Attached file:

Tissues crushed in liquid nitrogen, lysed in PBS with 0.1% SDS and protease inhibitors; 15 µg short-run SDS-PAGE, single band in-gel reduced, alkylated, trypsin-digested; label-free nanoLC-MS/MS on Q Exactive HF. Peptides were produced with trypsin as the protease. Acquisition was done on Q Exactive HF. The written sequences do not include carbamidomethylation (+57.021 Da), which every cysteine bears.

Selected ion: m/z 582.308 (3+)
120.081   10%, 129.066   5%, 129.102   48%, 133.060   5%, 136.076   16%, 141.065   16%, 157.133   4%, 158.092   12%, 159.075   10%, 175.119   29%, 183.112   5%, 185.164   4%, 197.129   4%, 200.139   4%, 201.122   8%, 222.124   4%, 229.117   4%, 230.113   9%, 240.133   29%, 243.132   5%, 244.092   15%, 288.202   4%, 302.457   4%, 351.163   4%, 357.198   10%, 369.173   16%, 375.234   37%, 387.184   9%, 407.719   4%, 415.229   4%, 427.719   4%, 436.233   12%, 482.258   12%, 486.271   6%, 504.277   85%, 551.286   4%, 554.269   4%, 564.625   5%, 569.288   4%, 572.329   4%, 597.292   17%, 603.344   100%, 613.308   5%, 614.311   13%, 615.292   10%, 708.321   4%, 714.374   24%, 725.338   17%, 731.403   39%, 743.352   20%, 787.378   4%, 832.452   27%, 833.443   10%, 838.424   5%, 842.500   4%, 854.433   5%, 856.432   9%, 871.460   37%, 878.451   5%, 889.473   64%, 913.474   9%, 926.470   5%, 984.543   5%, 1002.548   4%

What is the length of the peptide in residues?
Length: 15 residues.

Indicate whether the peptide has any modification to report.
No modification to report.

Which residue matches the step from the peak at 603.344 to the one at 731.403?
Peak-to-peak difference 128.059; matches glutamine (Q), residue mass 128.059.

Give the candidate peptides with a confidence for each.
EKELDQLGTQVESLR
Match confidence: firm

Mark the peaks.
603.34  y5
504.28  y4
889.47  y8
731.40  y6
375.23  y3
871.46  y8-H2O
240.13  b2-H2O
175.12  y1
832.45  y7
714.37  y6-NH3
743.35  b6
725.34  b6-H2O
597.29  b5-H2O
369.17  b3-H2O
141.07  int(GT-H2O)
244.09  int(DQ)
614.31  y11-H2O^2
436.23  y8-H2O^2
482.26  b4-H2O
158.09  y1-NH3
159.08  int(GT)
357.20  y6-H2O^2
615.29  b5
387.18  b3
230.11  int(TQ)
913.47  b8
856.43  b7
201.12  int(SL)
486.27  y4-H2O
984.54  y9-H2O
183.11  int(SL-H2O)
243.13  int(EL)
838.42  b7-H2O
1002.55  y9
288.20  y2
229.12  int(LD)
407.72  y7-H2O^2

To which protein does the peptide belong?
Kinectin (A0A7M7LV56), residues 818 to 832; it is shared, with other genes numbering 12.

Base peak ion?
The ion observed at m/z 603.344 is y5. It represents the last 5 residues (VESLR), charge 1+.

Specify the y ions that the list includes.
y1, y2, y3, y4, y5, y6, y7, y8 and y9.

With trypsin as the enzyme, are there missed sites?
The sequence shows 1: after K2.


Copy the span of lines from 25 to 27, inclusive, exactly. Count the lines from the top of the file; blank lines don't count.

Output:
725.34  b6-H2O
597.29  b5-H2O
369.17  b3-H2O